THE BLOG

PHOTOS: Gravetye Manor Gardens, Waking Up After Winter

03/02/2014 15:38 GMT | Updated 04/04/2014 10:59 BST

It's one of a handful of historically influential gardens in the United Kingdom, one thousand acres of wooded parklands and gardens surround the former home of Irish Journalist and gardener, William Robinson.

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Photograph by Rebecca Williams

A contemporary and journalistic collaborator of Gertrude Jekyll, Robinson, whilst significantly as important, is less well-known. Horticulturalists will know him as the "Father of The English Flower Garden" or "Champion of the Wild Garden". Robinson was a radical and persuasive writer and a designer whose influence on the British garden has been likened to that of William Morris and his on the Arts and Crafts Movement. He had a vicious hatred of the formal planting schemes favoured by the Victorians, and was a gardener with a social conscience. He made no secret of the fact that he detested the hot-house grown tropical species favoured at the time, often dug out by gardeners six months later when they were past their best. William Robinson was an Ecologist forty years before the term was coined.

He acquired Gravetye Manor in West Sussex in 1884, when he was approaching fifty, the property is perfectly placed in the countryside standing halfway up a hill, with great views of Ashdown Forest and the Sussex Weald. He began about 'de-Victorianising' the gardens, ripping out shrubberies and rockeries and adopting the 'right place, right plant' method of planting which is used by many gardeners today. It was his home and canvas for fifty years until he died there in 1935.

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Photograph by Rebecca Williams

He was the author of nineteen books and editor of eight periodicals, the books covered subjects as diverse as cremation and urn burial (in fact he talks about preventing the very problem we have now in our over-crowded cemeteries) to mushroom cultivation. But his most relevant, certainly to this piece, is his book "Gravetye Manor, or Twenty Years' Work Round An Old Manor House" which acts as both a diary and narrative of his garden creations. In it, he explains how he felled trees to open up views and how he removed other "offensive elements left by the previous incumbents". He planted drifts of Scilla, Cyclamen and Narcissus between the coppiced hazel and chestnut trees.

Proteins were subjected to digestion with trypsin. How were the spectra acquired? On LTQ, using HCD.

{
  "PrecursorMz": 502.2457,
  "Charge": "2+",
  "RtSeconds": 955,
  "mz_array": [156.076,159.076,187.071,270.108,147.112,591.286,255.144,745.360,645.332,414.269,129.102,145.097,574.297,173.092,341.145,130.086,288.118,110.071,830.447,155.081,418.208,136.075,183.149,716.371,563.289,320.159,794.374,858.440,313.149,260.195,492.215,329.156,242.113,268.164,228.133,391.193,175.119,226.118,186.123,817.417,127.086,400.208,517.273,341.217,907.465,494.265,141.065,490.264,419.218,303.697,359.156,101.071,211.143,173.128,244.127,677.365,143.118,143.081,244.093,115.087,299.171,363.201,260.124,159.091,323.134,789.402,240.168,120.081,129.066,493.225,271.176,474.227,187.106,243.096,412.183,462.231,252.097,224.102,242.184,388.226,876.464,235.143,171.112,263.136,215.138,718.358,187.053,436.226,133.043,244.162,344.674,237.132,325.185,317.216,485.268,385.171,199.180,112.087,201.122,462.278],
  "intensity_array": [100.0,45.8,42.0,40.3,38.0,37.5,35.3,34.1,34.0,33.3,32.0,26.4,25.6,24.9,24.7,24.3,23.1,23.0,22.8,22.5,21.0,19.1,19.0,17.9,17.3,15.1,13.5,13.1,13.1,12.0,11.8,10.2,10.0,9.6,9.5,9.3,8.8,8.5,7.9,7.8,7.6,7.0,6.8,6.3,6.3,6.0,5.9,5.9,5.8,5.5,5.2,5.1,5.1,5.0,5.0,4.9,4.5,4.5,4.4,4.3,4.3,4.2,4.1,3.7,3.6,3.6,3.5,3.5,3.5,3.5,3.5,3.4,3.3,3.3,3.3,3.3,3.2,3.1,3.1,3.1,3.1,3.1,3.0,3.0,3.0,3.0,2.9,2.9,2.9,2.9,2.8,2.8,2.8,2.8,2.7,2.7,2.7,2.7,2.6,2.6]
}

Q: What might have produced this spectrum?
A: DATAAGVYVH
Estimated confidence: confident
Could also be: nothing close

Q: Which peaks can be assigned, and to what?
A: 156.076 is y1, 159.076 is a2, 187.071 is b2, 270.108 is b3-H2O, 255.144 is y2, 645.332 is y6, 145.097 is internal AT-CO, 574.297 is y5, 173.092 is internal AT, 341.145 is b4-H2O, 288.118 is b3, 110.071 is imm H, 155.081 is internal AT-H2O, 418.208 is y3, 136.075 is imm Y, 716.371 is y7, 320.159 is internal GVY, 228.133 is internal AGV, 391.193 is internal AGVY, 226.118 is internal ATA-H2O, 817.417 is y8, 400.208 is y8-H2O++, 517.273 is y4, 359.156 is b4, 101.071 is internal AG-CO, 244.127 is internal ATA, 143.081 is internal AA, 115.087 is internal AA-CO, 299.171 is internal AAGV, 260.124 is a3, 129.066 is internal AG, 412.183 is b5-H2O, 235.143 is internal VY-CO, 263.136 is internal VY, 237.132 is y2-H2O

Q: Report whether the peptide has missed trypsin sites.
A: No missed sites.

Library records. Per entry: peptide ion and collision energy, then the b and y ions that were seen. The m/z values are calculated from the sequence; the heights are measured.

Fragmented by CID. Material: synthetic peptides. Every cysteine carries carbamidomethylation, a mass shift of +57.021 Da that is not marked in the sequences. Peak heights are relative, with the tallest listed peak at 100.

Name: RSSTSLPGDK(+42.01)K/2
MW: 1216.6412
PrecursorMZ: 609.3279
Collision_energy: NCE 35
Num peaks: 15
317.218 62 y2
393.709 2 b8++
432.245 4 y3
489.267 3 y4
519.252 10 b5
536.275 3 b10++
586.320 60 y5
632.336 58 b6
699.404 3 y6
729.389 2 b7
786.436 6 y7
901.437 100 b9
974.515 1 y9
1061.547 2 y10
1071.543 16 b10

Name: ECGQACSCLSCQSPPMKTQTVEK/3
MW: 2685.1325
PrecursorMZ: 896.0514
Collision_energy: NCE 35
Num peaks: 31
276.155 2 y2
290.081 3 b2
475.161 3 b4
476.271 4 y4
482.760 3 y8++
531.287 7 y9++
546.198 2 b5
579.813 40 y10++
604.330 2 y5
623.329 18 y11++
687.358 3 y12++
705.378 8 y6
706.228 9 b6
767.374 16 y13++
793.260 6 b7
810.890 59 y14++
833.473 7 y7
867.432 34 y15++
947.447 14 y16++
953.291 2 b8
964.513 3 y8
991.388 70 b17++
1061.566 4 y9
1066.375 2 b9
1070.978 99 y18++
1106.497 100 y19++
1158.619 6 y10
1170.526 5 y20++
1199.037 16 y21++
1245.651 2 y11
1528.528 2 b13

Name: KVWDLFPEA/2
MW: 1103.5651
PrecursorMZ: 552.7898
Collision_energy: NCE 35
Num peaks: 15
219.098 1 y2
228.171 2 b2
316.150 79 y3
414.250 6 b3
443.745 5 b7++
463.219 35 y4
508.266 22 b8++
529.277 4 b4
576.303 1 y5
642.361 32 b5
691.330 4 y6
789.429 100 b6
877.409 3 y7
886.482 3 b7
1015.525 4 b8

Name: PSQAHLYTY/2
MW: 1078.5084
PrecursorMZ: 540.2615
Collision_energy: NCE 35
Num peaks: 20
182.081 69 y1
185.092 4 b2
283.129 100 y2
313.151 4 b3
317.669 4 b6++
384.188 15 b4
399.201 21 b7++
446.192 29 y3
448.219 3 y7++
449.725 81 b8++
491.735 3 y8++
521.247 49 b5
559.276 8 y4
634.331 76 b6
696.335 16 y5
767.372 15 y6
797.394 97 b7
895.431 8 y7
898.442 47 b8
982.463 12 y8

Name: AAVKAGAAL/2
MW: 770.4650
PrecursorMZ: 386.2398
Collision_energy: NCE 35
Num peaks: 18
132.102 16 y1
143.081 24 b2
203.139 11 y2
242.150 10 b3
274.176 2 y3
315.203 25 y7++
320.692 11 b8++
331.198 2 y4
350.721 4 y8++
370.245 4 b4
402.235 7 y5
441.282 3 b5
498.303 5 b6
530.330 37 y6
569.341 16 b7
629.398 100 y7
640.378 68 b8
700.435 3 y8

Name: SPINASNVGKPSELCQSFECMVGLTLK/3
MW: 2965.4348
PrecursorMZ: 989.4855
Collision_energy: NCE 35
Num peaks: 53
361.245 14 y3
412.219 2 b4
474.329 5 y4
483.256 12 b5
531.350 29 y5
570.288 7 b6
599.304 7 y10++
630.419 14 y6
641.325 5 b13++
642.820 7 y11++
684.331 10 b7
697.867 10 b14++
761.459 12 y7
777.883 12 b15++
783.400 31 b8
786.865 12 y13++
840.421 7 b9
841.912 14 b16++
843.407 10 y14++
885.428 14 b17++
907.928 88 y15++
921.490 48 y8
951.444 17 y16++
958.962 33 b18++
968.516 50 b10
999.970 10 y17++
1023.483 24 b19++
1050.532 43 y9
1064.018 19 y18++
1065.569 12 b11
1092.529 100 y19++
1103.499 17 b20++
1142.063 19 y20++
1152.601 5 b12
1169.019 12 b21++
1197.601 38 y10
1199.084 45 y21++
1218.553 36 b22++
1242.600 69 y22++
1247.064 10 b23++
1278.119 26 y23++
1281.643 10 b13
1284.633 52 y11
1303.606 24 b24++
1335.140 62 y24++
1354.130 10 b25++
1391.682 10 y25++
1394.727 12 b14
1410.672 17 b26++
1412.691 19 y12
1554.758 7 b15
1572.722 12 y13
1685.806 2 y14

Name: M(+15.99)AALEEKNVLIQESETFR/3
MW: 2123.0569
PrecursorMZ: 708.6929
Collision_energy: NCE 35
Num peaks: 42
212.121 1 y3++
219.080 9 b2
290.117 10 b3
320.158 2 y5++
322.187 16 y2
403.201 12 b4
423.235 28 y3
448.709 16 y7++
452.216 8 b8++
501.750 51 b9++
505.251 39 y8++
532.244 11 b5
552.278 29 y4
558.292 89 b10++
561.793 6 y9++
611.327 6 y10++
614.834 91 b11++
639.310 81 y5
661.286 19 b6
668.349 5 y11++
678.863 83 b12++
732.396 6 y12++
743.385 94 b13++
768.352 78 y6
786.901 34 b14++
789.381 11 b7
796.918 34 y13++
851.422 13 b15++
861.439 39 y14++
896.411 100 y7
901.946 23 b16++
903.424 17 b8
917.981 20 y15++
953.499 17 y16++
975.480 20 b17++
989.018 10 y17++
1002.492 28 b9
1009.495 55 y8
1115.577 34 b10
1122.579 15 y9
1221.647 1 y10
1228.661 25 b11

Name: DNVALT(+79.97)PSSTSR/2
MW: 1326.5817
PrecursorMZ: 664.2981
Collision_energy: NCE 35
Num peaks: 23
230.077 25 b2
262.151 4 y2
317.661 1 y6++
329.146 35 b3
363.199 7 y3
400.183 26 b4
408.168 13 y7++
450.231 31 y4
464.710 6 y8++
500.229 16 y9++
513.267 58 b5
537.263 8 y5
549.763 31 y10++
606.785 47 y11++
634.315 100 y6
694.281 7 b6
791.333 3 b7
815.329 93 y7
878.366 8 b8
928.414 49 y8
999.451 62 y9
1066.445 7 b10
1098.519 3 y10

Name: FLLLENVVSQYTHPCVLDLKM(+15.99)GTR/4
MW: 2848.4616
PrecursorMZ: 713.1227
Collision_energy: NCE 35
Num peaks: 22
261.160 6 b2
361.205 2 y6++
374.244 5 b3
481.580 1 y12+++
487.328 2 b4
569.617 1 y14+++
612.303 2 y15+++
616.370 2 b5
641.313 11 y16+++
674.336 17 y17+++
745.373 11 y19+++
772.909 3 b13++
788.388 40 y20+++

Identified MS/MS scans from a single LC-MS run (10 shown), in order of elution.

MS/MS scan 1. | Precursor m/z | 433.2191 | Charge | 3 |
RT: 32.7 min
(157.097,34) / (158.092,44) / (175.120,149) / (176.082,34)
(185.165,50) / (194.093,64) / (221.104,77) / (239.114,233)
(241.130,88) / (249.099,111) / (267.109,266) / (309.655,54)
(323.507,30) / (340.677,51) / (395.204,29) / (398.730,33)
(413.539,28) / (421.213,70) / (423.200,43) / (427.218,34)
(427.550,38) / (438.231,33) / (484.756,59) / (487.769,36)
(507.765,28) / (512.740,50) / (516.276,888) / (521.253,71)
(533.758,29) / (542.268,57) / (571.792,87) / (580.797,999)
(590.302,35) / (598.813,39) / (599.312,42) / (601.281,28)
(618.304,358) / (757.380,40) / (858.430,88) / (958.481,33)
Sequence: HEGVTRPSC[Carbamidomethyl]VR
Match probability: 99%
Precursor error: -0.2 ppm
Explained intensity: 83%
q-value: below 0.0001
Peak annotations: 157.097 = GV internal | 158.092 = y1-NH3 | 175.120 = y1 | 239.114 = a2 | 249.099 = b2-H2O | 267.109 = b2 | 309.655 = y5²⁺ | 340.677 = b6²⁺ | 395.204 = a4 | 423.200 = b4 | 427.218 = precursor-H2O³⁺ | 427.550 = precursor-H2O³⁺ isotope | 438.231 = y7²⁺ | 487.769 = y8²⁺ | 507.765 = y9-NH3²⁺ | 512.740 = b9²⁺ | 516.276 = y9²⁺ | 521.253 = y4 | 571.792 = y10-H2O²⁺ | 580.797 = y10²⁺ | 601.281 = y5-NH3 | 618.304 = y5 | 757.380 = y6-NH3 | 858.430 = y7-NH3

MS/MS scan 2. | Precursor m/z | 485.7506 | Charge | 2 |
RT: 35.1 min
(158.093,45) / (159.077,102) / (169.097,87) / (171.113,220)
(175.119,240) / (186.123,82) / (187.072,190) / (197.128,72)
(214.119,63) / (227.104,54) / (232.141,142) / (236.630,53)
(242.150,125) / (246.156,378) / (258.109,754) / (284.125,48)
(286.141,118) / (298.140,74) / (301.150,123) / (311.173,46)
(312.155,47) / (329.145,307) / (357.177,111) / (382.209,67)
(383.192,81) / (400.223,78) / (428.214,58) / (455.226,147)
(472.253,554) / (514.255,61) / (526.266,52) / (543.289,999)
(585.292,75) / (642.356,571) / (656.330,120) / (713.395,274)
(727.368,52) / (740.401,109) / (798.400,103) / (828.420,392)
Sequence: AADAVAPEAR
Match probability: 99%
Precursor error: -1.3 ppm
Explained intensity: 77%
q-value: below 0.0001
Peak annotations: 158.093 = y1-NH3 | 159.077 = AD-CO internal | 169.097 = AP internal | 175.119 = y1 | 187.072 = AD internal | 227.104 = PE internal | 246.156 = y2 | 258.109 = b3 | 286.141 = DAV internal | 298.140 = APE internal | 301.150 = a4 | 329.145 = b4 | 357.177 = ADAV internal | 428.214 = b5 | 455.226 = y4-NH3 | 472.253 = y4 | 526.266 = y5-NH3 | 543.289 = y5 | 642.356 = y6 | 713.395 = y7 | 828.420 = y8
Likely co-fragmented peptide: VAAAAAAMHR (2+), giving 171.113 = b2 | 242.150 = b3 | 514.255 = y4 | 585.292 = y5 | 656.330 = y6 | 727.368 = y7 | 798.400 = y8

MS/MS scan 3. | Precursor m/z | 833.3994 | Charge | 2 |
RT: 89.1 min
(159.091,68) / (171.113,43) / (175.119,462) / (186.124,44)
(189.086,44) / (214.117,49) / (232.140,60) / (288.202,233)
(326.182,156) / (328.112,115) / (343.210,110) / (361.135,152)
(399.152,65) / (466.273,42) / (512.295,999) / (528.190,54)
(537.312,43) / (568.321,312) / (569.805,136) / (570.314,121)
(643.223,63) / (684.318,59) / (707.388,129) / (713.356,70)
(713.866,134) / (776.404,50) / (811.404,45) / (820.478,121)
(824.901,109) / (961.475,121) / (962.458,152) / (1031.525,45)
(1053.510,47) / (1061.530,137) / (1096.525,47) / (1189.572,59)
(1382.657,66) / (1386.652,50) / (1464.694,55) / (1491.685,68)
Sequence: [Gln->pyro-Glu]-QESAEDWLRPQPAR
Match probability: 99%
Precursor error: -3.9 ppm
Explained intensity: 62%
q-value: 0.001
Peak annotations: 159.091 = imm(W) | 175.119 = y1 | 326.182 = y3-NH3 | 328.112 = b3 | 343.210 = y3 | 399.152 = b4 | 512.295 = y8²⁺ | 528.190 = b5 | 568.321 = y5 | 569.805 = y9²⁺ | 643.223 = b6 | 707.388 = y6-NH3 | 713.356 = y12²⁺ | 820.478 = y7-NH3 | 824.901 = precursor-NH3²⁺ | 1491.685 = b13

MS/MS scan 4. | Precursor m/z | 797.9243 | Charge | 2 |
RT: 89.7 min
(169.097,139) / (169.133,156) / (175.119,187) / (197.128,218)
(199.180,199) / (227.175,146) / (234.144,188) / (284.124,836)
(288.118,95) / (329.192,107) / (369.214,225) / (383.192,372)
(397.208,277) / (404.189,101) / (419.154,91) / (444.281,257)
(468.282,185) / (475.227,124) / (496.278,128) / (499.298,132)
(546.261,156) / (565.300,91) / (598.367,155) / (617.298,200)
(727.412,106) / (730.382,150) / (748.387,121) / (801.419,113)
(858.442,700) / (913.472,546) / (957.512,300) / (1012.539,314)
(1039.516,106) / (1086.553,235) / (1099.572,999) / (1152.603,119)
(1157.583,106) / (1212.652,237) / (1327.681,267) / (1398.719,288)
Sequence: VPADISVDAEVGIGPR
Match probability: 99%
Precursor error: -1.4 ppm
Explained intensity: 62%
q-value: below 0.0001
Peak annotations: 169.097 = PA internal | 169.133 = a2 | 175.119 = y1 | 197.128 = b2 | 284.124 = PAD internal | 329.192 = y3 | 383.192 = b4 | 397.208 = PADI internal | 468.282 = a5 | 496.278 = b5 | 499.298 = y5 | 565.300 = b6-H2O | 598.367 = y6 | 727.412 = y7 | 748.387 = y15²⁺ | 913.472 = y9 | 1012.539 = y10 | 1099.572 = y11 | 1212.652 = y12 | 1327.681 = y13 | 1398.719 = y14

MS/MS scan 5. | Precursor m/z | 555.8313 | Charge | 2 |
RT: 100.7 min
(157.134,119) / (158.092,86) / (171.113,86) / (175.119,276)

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Photograph by Rebecca Williams

He explains how house, garden, fields and forest come together in a work of art as English as a Constable painting.

The Manor remains a country house hotel, in the Relais & Chateaux stable, but if you're a horticultural student, keen gardener or take an interest in plants and planting from a design perspective then it's the gardens of Gravetye you'll want to visit.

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Photograph by Rebecca Williams

As a former student of the Diploma in Horticulture course at Kew, a stint working for Sir Paul McCartney and then with Fergus Garrett at Great Dixter House, I'm certain Tom Coward would have studied the works of Robinson. He's been Head Gardener at Gravetye since July 2010. His brief is to restore the grounds to their former glory after years of neglect, keeping William Robinson's concepts in mind but ensuring they're not stuck in the past. Whilst he'll not eradicate the wild deer, along with his team of Gardeners they're doing their utmost to destroy the bindweed that was left to invade the beds.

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Photograph by Rebecca Williams

The Flower Garden was originally planted in 1884 and claims the title of birthplace of the modern mixed border. For William, gardening was all about beauty and perfume and understanding the importance of having trees in the landscape and there are hundreds of thousands of mature trees planted around the estate. Beautiful seed pods (which I think are Iris foetidissima) added much needed colour to the Winter blandness.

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Photograph by Rebecca Williams

On higher ground, to the rear of the Manor, Robinson planted an Azalea Bank and slightly higher, a garden devoted exclusively to Heather.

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Photograph by Rebecca Williams

In early June, I imagine a burst into full flower from the Lupins and Columbines and on the Spring Garden Bank, Azalea and Camassia displaying their splendour. We settled for the once spiky thistles which had gone to seed, still managing to look beautiful against the blue sky backdrop.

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Photograph by Rebecca Williams

As you wind your way up the path, you'll discover the Croquet Lawn.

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Photograph by Rebecca Williams

As we walk around we see Crocus, Snowdrops and Daffodils all poking their pretty, coloured heads through the grass.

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Photograph by Rebecca Williams

Even the small walled paths are festooned with beautiful yellow Primrose, their pale yellow colour, offset perfectly with the deep green moss.